If you just talk to them, they will listen.
I think you're arguing with the way to do it, not the concept. The basic idea of a lower age limit is sound. Kids don't know how to handle certain topics well, even when they think they can. As an example, I don't want my 7 year old to watch the news because she has nightmares afterwards (depends on the news, of course, but I have no control over that). It's well known that news causes people to feel bad, but adults can make their own decision about this. She's my kid, and even though she may be smart and interested, it's my judgement call that she'd be happier if she doesn't watch that. And I can and do explain to her why. If she wants, I can let her watch kids news or let her satisfy her curiosity another way.
I don't take to the idea of lying to children, inventing fantasies to help them cope. I'd rather that my kids know what I'm thinking and what's happening. But I do think that not letting them know the full details or trying to make sure they don't experience some things is part of my job.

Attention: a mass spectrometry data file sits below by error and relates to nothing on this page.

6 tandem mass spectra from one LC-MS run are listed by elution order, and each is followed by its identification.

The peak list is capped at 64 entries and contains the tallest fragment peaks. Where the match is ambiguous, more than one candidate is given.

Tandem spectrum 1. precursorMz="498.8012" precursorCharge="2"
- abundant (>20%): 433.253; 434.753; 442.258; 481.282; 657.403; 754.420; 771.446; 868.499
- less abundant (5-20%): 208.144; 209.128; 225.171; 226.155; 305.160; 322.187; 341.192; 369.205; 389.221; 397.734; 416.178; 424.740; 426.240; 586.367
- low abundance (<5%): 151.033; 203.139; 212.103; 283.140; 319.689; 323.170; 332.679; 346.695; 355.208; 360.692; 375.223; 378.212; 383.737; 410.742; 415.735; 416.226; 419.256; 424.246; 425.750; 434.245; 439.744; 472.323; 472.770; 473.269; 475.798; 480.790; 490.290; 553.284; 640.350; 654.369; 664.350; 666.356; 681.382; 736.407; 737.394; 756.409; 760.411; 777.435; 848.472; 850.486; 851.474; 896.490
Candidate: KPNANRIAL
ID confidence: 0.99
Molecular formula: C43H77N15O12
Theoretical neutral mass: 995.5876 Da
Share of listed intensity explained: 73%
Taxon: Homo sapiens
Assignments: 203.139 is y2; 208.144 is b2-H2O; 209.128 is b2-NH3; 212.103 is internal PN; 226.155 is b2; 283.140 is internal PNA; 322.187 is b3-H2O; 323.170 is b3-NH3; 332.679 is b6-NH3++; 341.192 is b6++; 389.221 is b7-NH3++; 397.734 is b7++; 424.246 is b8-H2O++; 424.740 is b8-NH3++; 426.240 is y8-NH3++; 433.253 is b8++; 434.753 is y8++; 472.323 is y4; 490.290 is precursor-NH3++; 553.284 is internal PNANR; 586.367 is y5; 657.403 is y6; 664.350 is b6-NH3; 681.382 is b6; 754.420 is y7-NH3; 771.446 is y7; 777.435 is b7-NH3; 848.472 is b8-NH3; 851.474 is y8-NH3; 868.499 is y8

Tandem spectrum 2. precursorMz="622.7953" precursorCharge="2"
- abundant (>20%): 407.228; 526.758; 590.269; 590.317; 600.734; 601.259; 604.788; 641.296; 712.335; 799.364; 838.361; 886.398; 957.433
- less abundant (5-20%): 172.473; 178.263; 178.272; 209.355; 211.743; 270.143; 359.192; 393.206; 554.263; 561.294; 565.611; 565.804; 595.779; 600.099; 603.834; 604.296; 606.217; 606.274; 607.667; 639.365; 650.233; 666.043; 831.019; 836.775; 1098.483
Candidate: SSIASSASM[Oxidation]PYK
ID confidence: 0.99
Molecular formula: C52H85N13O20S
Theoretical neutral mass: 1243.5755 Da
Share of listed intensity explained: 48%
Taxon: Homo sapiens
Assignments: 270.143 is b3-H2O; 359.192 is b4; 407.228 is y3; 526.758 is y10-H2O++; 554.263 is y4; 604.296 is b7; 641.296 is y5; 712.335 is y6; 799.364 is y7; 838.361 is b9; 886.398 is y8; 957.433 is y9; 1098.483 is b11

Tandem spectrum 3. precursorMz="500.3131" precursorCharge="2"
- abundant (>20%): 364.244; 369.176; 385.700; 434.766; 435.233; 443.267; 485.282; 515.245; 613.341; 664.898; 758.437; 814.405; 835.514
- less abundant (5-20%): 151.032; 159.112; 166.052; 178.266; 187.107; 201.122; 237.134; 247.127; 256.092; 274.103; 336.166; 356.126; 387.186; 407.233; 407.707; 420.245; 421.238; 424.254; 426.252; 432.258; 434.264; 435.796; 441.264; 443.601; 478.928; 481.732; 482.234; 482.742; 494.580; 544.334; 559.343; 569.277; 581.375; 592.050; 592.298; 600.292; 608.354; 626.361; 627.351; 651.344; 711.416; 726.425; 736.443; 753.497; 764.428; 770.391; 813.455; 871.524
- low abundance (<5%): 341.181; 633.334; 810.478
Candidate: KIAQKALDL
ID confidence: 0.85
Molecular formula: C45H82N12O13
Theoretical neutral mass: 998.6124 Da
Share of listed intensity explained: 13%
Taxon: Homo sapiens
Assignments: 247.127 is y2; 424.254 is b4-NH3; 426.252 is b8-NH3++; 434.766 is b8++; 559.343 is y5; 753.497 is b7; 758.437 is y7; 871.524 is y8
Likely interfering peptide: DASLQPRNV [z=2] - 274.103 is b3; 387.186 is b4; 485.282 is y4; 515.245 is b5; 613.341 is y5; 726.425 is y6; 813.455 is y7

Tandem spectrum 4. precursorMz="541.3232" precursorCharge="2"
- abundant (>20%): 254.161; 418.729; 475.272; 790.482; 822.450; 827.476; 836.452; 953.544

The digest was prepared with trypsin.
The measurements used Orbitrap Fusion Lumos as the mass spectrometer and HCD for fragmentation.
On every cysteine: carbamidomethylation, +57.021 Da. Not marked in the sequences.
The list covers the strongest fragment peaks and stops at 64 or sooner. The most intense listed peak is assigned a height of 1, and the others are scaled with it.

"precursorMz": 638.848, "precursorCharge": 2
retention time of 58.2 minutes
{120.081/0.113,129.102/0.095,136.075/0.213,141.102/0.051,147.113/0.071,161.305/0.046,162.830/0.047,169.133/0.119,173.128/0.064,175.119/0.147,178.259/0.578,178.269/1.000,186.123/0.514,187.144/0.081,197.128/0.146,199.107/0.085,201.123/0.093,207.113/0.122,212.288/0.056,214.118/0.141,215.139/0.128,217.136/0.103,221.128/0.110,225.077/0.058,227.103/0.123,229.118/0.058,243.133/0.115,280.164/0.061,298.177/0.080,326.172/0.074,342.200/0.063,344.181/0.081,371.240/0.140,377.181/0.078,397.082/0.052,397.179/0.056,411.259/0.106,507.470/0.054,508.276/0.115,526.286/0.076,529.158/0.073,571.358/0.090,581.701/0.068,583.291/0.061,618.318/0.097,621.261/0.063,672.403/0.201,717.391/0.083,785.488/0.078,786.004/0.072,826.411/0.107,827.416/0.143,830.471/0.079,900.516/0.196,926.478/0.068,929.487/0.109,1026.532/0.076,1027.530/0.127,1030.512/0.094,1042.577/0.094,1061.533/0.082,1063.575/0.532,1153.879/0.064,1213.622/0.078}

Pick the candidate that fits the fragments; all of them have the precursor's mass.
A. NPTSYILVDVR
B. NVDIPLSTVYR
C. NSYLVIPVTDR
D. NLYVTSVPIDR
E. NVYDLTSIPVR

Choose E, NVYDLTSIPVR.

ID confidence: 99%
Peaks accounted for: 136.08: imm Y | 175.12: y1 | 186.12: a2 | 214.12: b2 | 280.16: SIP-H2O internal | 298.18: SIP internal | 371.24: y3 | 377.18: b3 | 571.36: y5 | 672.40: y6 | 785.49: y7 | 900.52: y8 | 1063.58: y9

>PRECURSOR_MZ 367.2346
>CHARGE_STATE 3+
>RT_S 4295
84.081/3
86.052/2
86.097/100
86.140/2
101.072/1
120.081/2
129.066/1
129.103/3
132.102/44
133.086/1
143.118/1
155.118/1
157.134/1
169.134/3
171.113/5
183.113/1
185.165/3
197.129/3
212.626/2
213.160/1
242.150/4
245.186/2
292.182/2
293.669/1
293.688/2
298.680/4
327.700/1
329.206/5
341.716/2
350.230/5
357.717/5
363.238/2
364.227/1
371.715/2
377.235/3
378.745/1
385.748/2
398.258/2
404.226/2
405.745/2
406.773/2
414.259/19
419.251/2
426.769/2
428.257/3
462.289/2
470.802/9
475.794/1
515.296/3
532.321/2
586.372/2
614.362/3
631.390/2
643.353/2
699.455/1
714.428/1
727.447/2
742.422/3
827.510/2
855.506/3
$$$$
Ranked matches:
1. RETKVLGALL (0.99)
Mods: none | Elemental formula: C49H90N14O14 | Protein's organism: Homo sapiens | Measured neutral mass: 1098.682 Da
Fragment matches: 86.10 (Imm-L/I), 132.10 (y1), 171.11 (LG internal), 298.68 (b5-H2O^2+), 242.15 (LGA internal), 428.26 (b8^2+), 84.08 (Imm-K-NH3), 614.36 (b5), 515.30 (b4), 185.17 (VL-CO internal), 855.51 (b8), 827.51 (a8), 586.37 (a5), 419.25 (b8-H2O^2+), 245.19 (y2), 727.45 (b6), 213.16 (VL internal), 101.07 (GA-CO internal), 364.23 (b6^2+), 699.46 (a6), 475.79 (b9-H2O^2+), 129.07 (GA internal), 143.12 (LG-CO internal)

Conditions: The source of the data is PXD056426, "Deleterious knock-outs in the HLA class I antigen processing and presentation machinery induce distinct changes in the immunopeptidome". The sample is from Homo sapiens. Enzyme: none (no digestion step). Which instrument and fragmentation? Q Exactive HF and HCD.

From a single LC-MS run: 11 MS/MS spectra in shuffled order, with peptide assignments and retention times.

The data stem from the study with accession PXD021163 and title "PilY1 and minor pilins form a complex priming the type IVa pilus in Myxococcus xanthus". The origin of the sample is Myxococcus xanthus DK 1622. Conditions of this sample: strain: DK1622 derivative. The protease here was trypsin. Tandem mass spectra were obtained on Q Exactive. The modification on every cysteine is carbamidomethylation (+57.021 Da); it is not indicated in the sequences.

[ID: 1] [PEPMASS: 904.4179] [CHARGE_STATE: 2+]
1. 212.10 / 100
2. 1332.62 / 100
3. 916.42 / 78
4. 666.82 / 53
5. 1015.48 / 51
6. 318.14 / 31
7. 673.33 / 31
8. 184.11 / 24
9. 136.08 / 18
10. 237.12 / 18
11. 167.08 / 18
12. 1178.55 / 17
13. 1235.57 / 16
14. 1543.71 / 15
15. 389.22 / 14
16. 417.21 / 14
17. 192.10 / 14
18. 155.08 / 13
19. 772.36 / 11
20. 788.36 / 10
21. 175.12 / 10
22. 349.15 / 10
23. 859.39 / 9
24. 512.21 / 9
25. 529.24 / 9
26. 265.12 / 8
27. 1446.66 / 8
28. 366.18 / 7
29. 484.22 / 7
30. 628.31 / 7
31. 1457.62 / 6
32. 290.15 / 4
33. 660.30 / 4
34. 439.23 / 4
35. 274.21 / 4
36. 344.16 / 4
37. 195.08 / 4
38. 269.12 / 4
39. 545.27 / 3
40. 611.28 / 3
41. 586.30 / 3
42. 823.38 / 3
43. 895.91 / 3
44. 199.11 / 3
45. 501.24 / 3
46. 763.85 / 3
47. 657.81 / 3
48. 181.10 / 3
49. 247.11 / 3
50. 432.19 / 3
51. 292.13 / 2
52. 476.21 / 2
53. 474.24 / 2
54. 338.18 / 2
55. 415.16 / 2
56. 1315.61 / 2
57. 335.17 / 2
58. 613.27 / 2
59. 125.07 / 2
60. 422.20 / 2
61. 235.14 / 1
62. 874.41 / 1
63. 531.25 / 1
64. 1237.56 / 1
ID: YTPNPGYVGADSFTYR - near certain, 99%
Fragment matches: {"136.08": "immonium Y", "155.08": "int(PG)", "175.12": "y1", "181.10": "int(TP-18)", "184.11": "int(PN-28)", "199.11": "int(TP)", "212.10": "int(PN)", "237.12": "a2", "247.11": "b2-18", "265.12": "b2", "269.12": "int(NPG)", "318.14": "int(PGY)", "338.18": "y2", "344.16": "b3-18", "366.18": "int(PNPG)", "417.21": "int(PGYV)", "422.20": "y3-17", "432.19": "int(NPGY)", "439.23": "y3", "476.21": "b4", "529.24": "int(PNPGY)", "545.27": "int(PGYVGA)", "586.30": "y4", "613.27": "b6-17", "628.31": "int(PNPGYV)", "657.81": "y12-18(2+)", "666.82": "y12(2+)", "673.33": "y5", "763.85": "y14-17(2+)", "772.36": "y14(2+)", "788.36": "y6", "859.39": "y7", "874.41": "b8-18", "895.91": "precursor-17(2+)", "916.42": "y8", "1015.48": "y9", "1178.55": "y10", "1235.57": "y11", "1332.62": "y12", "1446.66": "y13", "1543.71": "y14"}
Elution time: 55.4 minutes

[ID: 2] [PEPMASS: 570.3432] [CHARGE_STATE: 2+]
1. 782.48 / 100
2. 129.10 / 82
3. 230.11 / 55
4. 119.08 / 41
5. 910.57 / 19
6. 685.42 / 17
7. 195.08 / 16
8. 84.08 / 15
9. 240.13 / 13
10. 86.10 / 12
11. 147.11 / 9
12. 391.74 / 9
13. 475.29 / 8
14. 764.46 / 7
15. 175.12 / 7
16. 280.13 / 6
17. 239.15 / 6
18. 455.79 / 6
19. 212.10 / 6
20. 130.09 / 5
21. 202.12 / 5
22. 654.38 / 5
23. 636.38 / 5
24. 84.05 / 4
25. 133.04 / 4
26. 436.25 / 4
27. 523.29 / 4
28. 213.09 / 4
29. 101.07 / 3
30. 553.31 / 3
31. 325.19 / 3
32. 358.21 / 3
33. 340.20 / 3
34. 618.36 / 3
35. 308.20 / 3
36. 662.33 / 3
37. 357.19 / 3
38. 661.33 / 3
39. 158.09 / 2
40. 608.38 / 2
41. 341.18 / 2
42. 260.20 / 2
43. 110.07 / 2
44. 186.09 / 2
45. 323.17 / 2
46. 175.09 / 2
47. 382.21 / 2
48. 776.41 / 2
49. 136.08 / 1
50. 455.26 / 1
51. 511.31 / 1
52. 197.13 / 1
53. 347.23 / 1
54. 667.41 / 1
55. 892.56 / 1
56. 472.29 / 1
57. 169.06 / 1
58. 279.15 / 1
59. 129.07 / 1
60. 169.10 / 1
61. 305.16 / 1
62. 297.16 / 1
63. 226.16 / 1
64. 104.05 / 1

Even if I didn't know about games, I think it's a valid thing to say to a kid: "According to the rating of this game it's not for your age. People use language in a way that I don't want you to pick up, it has graphic violence which I feel is too much, and other stuff that I'd rather that you don't experience." I imagine that a teenager won't listen to me, because they tend to think they're smarter than they are and that their parents are dumber than they are, but I still think it's a valid thing for me to decide.
Edit: A general note about the reasoning:
A parent's decisions regarding what the kids should and shouldn't do largely come from the desire to have the kids grow up into happy, contributing adults. Each parent has his or her own way to define this and deal with it, and it's certainly possible to contest a certain way, but it still comes from caring about the child.
A child's decisions largely come from the egotistical reason of "I want it". So when a parent limits what the kid can play, the kid can contest that "it's not that bad" but can't really argue that there's a good reason they'd play the game. The kid's sole argument it that he or she wants the game.
So basically, the claim that kids are smart is wrong (in this context). They're clever about getting their way, but since "their way" is an egotistical thing that they want, the end result is rather dumb.